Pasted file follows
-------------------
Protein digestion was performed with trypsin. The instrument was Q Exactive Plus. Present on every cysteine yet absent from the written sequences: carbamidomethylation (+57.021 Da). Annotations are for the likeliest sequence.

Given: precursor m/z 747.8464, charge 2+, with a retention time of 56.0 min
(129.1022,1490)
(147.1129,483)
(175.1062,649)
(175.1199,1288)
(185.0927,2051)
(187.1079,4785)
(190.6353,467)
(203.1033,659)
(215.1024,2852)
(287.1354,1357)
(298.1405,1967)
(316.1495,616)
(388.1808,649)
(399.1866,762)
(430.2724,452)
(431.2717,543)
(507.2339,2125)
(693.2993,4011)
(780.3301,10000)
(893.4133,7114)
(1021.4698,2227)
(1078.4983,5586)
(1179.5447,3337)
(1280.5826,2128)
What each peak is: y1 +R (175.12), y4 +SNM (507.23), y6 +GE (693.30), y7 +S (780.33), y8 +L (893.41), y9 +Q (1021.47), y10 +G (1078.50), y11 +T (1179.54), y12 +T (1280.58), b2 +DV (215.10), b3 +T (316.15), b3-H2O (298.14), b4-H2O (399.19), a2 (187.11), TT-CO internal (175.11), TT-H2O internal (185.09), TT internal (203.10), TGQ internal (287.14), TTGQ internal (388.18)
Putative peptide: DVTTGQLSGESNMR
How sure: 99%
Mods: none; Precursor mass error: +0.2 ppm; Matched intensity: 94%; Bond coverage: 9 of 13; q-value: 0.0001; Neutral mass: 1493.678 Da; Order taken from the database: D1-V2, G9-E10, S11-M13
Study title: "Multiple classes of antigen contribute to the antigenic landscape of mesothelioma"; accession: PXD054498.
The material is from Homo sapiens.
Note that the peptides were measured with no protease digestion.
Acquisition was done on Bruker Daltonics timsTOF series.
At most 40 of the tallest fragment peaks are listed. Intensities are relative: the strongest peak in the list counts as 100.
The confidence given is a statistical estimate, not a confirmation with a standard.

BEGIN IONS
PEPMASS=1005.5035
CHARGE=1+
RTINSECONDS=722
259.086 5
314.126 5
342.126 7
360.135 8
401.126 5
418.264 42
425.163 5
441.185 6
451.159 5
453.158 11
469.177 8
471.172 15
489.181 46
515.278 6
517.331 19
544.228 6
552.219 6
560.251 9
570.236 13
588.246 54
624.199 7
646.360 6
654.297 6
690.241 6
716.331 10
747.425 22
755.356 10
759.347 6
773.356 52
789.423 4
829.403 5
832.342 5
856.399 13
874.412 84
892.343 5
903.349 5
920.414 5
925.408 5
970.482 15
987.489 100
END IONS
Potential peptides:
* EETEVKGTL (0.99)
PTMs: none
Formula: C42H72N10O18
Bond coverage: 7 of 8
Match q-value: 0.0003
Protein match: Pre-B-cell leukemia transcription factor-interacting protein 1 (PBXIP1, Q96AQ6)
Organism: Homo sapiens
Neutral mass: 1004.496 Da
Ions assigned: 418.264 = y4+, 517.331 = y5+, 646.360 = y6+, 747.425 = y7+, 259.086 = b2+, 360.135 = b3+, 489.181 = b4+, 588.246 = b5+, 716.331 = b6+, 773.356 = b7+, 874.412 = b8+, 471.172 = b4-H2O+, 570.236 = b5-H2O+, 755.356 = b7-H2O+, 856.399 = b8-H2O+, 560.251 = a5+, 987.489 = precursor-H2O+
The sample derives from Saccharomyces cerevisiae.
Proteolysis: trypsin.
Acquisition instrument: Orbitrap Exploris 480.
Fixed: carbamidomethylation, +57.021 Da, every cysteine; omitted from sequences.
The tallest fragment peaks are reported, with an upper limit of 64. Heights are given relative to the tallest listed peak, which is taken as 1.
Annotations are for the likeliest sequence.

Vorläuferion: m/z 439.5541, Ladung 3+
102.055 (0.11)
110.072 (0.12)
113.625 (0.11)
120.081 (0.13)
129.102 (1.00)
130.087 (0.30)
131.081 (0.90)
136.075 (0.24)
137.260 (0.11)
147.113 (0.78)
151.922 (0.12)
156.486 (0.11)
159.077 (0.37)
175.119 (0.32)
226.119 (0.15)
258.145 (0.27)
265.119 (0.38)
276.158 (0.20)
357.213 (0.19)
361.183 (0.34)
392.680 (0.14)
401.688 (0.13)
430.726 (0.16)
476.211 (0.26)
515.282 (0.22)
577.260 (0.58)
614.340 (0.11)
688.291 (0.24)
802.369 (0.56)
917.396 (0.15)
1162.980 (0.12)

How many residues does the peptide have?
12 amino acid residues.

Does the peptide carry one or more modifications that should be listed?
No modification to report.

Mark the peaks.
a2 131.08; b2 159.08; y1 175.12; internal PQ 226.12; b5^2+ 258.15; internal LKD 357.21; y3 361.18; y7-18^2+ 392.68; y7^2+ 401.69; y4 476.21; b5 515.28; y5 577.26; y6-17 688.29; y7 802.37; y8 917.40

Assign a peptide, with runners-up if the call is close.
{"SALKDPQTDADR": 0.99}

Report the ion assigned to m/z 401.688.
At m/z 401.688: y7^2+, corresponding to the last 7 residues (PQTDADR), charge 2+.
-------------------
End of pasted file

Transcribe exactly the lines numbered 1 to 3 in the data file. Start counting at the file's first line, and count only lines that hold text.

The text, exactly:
Protein digestion was performed with trypsin. The instrument was Q Exactive Plus. Present on every cysteine yet absent from the written sequences: carbamidomethylation (+57.021 Da). Annotations are for the likeliest sequence.

Given: precursor m/z 747.8464, charge 2+, with a retention time of 56.0 min
(129.1022,1490)